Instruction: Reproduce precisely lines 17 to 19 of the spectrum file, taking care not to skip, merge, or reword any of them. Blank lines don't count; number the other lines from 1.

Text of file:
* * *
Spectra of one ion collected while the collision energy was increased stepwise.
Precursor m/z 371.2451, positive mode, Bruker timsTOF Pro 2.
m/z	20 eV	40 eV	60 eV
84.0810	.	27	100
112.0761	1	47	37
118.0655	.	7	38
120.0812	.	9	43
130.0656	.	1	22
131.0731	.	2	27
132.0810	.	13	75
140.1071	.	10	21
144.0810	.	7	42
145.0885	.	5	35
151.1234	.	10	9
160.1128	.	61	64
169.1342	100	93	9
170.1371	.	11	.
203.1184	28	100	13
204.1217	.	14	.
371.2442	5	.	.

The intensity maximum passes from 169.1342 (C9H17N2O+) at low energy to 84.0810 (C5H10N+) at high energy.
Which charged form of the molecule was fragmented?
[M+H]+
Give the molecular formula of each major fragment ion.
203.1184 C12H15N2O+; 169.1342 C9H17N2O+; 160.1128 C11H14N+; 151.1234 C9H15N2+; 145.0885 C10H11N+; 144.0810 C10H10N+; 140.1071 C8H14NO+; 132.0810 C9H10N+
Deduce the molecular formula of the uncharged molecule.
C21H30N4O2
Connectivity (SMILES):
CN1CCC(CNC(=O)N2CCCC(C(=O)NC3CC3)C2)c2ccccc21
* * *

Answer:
170.1371	.	11	.
203.1184	28	100	13
204.1217	.	14	.